|Posted on October 7, 2012 at 10:10 PM|
4 of these little Eastern Box Turtle hatchlings need a home, and so we made one.
Designing and building a "Tortoise Table".
This "Tort Table" was built to house Eastern Box Turtle hatchlings, requiring very specific needs to ensure there survival.
Some of the needs of the design were;
Humidity and temperature control,
ability to retain water as well as proper drainage, mobility in order to roll outdoors on sunny days,
appearance being partly kept as an indoor enclosure,
durability and weather resistance,
plantable for live plants,
and ease of access for daily care and observation.
Protection from predators.
2'x4' table top area, the walls are about 11" high. The whole table stands at about 4' high, good for observation sitting or standing.
The boxed area itself is cabinet grade plywood, only the legs are pressure treated. Screwed together with galvanized deck screws.
prepping for stain and finish coat
Red Mohagany Minwax stain
2 coats of stain.
3 coats of Helmsman Polyurethane.
The interior of the table lined with 1/8 plexiglass.
The front viewing window only exposing a portion of the table will give the turtles some private areas to be left alone.
All corners and edges sealed with silicone.
We mounted wheels to the legs.
We put a small red light in the private room area, for heat and night viewing.
You can see the trapped moisture in the photo on the floor of the table. This was an unforeseen problem, we found a simple solution.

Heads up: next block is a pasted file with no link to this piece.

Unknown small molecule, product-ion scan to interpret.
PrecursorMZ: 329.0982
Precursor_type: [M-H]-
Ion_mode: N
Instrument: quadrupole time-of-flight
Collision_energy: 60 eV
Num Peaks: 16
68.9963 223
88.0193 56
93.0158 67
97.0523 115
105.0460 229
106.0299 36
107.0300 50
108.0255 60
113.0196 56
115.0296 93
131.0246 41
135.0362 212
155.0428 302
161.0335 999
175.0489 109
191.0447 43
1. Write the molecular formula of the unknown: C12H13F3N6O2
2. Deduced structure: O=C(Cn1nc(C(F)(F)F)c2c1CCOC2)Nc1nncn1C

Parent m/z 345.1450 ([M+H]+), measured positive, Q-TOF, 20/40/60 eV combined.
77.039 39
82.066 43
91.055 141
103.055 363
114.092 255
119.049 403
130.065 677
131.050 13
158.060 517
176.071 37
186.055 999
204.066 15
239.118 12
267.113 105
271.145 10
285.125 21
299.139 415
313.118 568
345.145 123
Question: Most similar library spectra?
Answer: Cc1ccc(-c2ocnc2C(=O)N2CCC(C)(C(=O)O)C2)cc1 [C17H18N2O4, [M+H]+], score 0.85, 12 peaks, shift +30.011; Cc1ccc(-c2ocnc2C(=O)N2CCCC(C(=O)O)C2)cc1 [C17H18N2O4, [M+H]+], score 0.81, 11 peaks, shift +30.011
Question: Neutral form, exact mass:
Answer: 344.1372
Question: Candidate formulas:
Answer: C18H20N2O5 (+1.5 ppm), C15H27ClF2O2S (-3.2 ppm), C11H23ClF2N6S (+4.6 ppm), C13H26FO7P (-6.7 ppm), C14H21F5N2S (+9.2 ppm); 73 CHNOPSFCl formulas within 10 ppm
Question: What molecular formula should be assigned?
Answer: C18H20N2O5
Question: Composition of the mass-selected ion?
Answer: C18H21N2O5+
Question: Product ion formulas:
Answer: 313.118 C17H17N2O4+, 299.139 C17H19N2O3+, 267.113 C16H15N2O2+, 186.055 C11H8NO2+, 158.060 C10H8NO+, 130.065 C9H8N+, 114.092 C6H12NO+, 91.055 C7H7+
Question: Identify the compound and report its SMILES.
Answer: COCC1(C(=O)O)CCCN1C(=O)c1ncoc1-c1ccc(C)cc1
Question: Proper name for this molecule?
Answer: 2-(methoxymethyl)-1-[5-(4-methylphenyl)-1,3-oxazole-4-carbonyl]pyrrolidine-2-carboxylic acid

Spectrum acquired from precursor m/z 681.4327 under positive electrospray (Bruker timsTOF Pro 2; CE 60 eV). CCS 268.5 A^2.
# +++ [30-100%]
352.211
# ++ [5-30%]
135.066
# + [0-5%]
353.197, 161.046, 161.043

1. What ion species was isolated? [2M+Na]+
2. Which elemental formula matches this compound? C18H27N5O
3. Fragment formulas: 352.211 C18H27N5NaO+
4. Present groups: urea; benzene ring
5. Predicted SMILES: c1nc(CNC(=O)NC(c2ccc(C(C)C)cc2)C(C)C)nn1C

The floor was raised with cork spacers, giving a nice air cushion between the wood and plexi, very much like an insulated window. This will help with temperature as well as moisture.
Drilled weep holes in the bottom underneath the table for moisture to escape.
Next a hatch for the side room area. I chose white plexiglass, as it filters harsh sun, yet still allows light to pass, the red nightlight is inside, so it should light up the white plexi nicely.
Next I built screen doors for the top, these will protect the babies from birds, insects, harsh sun and help hold some humidity in the table still allowing good ventilation.
Next is the fun part, micro gardening!
We put a mixture of organic soil, light top soil, coconut fiber, and various mosses.
In the corner in the marble cup is a micro fogger, slowly dispensing mositure into there environment, it also provides warmth and fresh water into there mini pond.
I fabricated the pond out of a piece of square acrylic. Using heat and a mold to bend it into a suitable contour, then adding sand while in its melting state to create a good grib natural surface to crawl on.
Plants are, several wild mosses growing, moss rose, asparagus fern, wheat grass, oregano, several succulents, strawberries, parsley,
A small 2' x 4' indoor garden, facing the same challenges as any garden, just on a micro scale.
I added a drain to the table to keep water from stagnating on the bottom. This breed of turtle hatchling requires alot of moisture until it matures. With a drain, the buckets needs occasional emptying, the soil filters alot of waste and cleans itself thru its drainage.
The industrial sponge will work as a sort of filter over the drain to prevent soil from pouring out of the bottom.
Time for some rest.
Stay tuned for baby turtles......
Categories: Backyard wildlife